Quebec construction industry has come crashing down
Like a building with insufficient supports and beams, at some point the structure is going to give way. So too has the Quebec construction industry – so to speak – because of corruption
After four years of investigation, examination and testimony, the province’s commission on public contracts and the construction industry has delivered 60 recommendations to the Quebec government.
In 2011, then Liberal government leader Jean Charest, launched an inquiry into corruption in that province’s construction industry in response to mounting pressure two years after a Radio-Canada investigation into corruption within the biggest construction union.
Four years of hard work has involved numerous whistleblowers willing to lay everything on the line to speak up. From dodgy donations, keys to a new car, tickets to Montreal Canadians games, Caribbean trips, and yes the mafia – no stone has been left unturned (no pun intended).
One startling testimony came from a star witness, Ken Pereira, a former employee of the Quebec Federation of Labour’s (FTQ) construction wing, who states that the company was run by the Hells Angels and the mob. He turned to the police after discovering his life was in danger. Like a scene from a movie, he testified how he was in his car one day when a mini-van pulled in front of him and blocked his way. Two men got out and approached him. You can imagine him trembling, when he finally learns that these two men were actually the police and they tell him that his name has been floating around in wiretapping exercises. They thought his life was in danger. That’s how bad things got. This is serious stuff.
The commission charged with investigating corruption in this industry has tabled its report and it includes 60 recommendations from protection for whistleblowers, reforms to political donation rules and stiffer penalties for companies and individuals who break the law. The report, published in French, specifically states the following for the protection of whistleblowers (roughly translated via my basic French):
The government must do more to protect whistleblowers. The industry must stop corruption and corruptors that interfere with people who want to blow the whistle. All whistleblowers must be taken seriously by anybody who that whistleblower comes forward to with their concern. It is recommended that the government adopt better processes and stronger measures to ensure that whistleblowers are protected. It is also recommended that the issues of lobbying, lack of ethics, lack of protection of whistleblowers, lack of transparency, and management of public funds be addressed.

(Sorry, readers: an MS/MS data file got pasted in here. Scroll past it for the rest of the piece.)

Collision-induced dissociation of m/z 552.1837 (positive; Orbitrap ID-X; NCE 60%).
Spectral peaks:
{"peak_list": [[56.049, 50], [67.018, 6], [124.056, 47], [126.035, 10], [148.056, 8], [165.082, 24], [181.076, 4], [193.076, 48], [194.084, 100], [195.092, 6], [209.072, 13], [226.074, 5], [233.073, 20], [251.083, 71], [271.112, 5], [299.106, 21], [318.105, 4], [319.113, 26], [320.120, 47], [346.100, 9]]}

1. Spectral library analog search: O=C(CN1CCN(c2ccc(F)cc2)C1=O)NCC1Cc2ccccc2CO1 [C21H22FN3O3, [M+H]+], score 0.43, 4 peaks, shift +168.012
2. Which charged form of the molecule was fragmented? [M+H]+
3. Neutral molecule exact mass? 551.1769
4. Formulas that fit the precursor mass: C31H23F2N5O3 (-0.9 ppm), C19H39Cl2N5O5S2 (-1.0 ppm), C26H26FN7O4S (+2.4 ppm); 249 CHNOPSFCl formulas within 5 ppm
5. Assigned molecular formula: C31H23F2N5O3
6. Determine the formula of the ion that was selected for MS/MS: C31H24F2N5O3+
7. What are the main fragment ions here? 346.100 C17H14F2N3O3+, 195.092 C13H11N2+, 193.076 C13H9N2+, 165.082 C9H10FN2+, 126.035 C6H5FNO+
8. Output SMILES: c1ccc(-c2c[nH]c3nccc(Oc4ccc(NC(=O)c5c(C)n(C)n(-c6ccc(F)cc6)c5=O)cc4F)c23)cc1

But let’s be fair here. This isn’t a problem that’s confined by the province’s borders. Quebec’s Premier says his province isn’t the only one with a corruption problem. It’s definitely more widespread than originally believed. He says just imagine if a similar exercise was launched across the country. You’d certainly find similar activities. Quebec just had the courage to face it and act on it.
Corruption in construction also isn’t limited to North America. It’s a global problem. According to Transparency International, corruption in this industry, which includes bribery, extortion and fraud) is damaging:
- It damages the developed and developing world, resulting in projects which are unnecessary, unreliable, dangerous, and over-priced. This can lead to loss of life, poverty, economic damage and underdevelopment
- It damages companies, resulting in tendering uncertainty, wasted tender expenses, increased project costs, economic damage, reduced project opportunities, extortion and blackmail, criminal prosecutions, fines, blacklisting, and reputational risk
- It damages individuals, resulting in reduced morale, criminal prosecution, fines and imprisonment
Transparency International believes that corruption on construction projects can only be eliminated if “all participants in construction projects co-operate in the development and implementation of effective anti-corruption actions which address both the supply and demand sides of corruption. These participants include governments, funders, project owners, contractors, consultants, and suppliers, and the business and professional associations which represent these parties.”
This has been a painful chapter in Quebec’s history that shows how corruption infiltrated every corner of the province’s multibillion-dollar public construction industry and seeped from the biker gangs and the mafia into bureaucracy and politics.
It took lots of hard work and testimony from numerous brave whistleblowers, who literally feared for their lives, to bring this ‘project’ crashing down. There is certainly something to be said about individuals who are willing to come forward to shed light on what they know is wrong and harmful to the public. The recommendations from the report include better protection for whistleblowers and for incidents brought forward to be taken seriously. Let’s hope entities that make up this industry put effective anti-corruption process into place that include anonymous ethics reporting hotlines.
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